Interior design and layout: Interior architects Gullstén & Inkinen Ltd
Sit, stand and walk!
A project leader at Unilever Finland’s new offices was greeted with spontaneous applause when she told everyone they would get desks that could be raised and lowered. And the ergonomists agree: variable work positions really are best!
Unilever Helsinki is housed in a large and attractive industrial building from the 1930s that used to accommodate both a car workshop and Volvo’s main office in Finland.After a complete renovation of the premises, van loads of furniture were moved to the 3300 square meters of airy office space over a week-end in January. Four months later, the new office was inaugurated with pomp, ceremony and a party for both customers and the 140 employees.
Two things are particularly striking apart from the attractive architecture and the light flooding in through the windows. The first is the text that adorns the walls of both the main and staff entrances - ”Feel good, look good and get more out of life” – the company’s mission in a nutshell. The second is the large number of desks that can be raised and lowered in the light and airy office landscape. In view of their benefits, might these desks also contribute to this mission by helping to increase the well-being of their users? Perhaps not automatically, but being able to change one’s work position during the day definitely helps to improve both ergonomics and the work environment consequently leading to a feeling of increased well-being. That’s certainly the view of Anita Storgård at Unilever, project leader for the move and responsible for the corporate brand in Scandinavia.
“The move gave us the opportunity to make an extra investment in our employees when we chose our new furniture. I had worked on a desk that can be raised and lowered for a long time and was really pleased with it, so I wanted to give everyone this option. I was greeted with spontaneous applause when I told the employees the news!”
In competition with products from other suppliers, these Kinnarps desks were seen as the most suitable thanks to a mix of good product features, attractive price, high quality and good service.
“More and more people are becoming aware of these versatile desks as the ergonomics aspect becomes increasingly important for customers”, observes Henrik Slotte, CEO of Kinnarps Finland. This view is shared by a specialist in the field, ergonomist Tone Petrelius. She works at the Swedish occupational organisation TCO Development, which aims to promote better office workplaces, not least by assessing the properties of various products on the basis of various aspects such as ergonomics, ecology and materials. Apart from furniture, they also assess monitors, computers, keyboards, headsets, printers and mobile phones.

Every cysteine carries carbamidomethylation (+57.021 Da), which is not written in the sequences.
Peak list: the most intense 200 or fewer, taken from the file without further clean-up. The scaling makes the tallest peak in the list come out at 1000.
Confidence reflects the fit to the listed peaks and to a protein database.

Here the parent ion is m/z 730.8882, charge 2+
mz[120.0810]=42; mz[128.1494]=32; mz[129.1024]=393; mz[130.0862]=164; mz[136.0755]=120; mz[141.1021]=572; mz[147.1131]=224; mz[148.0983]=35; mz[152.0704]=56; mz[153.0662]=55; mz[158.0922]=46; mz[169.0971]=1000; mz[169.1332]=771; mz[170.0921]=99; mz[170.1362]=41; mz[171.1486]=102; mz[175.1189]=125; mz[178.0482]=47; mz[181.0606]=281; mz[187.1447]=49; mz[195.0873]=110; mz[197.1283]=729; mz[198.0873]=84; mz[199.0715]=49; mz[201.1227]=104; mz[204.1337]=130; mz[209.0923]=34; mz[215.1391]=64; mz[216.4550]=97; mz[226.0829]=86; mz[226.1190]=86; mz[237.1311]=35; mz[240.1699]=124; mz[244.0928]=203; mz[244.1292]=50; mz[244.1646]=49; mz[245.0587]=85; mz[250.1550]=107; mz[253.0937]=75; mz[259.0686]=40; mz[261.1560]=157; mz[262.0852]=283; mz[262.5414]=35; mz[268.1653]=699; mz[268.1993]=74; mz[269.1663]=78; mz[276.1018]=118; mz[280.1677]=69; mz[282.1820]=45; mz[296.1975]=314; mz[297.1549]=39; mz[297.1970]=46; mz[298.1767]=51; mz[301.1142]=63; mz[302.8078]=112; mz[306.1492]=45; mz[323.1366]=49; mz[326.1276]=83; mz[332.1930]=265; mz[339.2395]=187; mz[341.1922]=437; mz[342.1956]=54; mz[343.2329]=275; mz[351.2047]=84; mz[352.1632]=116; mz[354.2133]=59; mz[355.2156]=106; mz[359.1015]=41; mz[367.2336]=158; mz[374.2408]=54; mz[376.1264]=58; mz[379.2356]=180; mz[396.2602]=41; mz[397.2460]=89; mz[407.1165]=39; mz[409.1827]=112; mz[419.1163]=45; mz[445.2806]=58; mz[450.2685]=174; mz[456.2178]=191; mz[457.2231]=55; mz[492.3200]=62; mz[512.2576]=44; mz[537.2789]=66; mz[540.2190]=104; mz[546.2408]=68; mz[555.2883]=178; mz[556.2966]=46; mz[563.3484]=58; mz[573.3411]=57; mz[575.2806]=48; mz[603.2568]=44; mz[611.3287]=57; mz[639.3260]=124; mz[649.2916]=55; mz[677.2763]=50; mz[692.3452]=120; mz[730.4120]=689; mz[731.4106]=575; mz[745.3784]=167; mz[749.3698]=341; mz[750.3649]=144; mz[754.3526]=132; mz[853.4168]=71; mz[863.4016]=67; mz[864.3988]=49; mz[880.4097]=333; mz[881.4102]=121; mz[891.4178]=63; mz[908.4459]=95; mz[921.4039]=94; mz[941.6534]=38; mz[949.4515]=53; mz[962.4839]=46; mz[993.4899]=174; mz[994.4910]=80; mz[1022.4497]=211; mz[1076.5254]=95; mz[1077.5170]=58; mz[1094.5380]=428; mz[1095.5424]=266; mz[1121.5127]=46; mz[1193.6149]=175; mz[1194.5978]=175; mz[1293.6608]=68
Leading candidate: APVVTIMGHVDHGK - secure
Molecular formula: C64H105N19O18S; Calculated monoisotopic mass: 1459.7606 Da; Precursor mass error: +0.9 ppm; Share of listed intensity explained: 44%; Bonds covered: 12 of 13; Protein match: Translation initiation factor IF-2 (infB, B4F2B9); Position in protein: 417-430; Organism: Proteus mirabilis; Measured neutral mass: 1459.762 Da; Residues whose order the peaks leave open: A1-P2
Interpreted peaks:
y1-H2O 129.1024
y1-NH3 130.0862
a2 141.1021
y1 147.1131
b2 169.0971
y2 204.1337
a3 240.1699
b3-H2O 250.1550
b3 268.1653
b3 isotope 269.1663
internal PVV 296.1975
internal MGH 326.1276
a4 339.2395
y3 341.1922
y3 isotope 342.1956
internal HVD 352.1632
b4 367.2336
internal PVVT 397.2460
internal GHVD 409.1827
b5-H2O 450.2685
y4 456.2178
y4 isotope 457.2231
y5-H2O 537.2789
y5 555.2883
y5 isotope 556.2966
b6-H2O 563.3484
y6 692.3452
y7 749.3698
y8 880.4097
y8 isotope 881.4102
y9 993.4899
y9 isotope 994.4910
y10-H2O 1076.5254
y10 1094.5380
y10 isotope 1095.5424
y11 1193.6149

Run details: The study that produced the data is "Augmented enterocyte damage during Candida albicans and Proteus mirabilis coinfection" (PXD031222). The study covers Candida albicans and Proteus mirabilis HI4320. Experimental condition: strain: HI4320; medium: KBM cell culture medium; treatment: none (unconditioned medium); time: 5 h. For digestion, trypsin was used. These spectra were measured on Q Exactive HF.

Tone, who is a physiotherapist and ergonomist with many years experience in corporate healthcare, has witnessed the entire computerisation process that has made a huge impact on our way of working. “As regards general developments, corporate managements have increasingly realised that the well-being of their employees affects their financial results. More and more parts of the workplace have become ergonomically optimised from the user’s perspective. Key aspects of this process are the adjustment options of an office chair to allow varied ways of sitting, minimised electromagnetic radiation from the computer, desk motors and cable management, and ensuring that the desk contains a minimum of substances that are harmful to the health and the environment.
“If we look specifically at the desirable ergonomic properties of a desk, we at TCO Development feel that it should be simply raised and lowered by electric drives and that its dimensions, safety, stability and firmness should comply with European standards.The height of the work surface should be 650–1250 millimetres and the desk should be able to lift at least 80 kilograms. Apart from that, the supplier should always include fittings for mounting the cables and computers as well as the user information.
Many surveys of how an optimal workplace should be designed have shown that variable work positions mean a lot. Sitting and standing, taking an occasional break and moving about benefits the circulation, increases the supply of oxygen and reduces tiredness.AndTone Petrelius adds a number of helpful tips.
“Instead of cluttering up your desk with stressinducing mountains of files and paper, they can be placed a little to one side in a suitable storage unit, and the same applies to the printer, giving you the opportunity to change over more often between sitting, walking and standing. It’s also important for the size and shape of the desk surface to be adapted to specific needs and tasks. A clear and transparent work surface promotes a feeling of creativity. Store more things on your computer and print out less to maximize your options while at the same time reducing the environmental impact. I would like to see more companies taking both time and advice in developing individually adapted solutions, because we are all different as regards both our bodies and our needs. But desks that can be raised and lowered as well as adjustable office chairs for everyone are certainly a really good start.
A statement with which Anita Storgård certainly agrees.
“I could never go back to my old furniture now that I am used to both sitting and standing. My body would protest!”